On January 6, the scientific journal Nature published a report by a coalition of international astronomers announcing that the origin of a repeating fast radio burst (FRB) had been found. This repeating signal originated from a galaxy 500 million light-years from Earth. It is only the fifth time that scientists have been able to trace an FRB back to its galaxy of origin.
An FRB is a rapid spike in electromagnetic radiation which can be detected by specialized antennae, known as radio telescopes, designed to detect radio waves. FRBs are capable of releasing more energy than 500 million suns. They have been called one of the universe’s “strangest mysteries” as their origin and cause remain mostly unknown. Scientists estimate there could be as many as 2,000 FRBs crossing the universe any given day. However, FRBs only last for a few milliseconds and are therefore difficult to detect.Each FRB is given a numbered name. This most recent FRB to have its origin determined is known as FRB 180916. The signal was traced back to a spiral galaxy 500 million light-years away. A spiral galaxy is a collection of stars and gas that flows in either elliptical or irregular shapes. Our own galaxy, the Milky Way, is a spiral galaxy. At a distance of 500 million light-years, this galaxy is the closest known source of an FRB so far. The region from which FRB 180916 is emanating is seven light-years across.The first discovery of an FRB occurred in 2007 by Duncan Lorimer, a US-based astrophysicist at West Virginia University, and one of his students, David Narkevic. Since that initial discovery, dozens more FRBs have been received by radio telescopes around the world. Most of those are non-repeating FRBs.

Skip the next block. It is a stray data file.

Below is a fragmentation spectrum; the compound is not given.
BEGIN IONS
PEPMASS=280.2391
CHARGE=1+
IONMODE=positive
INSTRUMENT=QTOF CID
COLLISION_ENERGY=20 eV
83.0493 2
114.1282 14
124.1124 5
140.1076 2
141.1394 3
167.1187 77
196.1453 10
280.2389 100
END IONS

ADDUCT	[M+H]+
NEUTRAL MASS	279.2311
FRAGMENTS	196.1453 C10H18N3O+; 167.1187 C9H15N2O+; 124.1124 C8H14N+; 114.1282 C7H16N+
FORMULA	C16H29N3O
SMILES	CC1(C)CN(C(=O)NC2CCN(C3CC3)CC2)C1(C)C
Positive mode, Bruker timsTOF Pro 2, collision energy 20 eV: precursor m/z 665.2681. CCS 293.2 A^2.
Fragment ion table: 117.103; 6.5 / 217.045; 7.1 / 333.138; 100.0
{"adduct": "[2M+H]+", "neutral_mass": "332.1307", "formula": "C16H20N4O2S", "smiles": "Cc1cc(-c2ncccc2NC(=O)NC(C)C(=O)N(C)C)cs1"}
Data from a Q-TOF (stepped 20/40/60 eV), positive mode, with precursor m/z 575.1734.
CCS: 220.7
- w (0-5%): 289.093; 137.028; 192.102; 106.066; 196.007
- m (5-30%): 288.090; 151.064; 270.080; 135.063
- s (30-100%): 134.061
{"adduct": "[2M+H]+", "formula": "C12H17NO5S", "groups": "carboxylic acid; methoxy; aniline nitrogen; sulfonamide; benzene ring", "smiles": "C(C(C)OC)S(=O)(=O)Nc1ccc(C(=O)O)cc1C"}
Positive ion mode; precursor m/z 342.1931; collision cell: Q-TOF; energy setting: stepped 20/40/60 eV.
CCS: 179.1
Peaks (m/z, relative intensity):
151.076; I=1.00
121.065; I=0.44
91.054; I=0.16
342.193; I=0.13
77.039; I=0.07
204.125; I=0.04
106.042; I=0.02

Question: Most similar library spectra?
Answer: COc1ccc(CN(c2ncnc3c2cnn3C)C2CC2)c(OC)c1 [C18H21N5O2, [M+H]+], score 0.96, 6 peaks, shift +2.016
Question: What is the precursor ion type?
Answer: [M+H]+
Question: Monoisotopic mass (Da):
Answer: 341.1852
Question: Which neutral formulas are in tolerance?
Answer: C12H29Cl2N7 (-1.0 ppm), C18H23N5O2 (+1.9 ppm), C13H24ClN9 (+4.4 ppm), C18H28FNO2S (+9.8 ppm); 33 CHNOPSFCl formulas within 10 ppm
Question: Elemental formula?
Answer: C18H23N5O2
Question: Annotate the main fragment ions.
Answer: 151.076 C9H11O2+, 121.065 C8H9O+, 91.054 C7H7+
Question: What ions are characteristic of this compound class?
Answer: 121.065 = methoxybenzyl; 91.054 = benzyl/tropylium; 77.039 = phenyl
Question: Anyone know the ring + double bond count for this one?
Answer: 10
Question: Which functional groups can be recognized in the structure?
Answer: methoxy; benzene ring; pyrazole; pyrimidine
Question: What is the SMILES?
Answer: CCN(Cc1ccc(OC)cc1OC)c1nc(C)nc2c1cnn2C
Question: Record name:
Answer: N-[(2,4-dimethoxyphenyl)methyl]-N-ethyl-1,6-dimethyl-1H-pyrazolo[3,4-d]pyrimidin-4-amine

Astronomers have discovered ten repeating FRBs, including FRB 180916. In August 2019, astronomers discovered eight new repeating FRBs. Prior to that, there had only been two known repeating FRBs.The first repeating FRB, FRB 121102, was detected in 2012, although it wasn’t understood to be a repeating signal until Paul Scholz,
Continue reading at themilsource.com>>
HOW TO PARTICIPATE
- Sign up for an account or login, you can use your social media accounts.
- Finish reading the article at the original source above
- Vote on the article in the ratings box (requires login)
- Go to the comments section below and discuss the truth of this article with others
- Connect this story with others by submitting more articles to the section or storylines shown below
- Share this story on your social media to get more accurate and unbiased results about its truth and bias.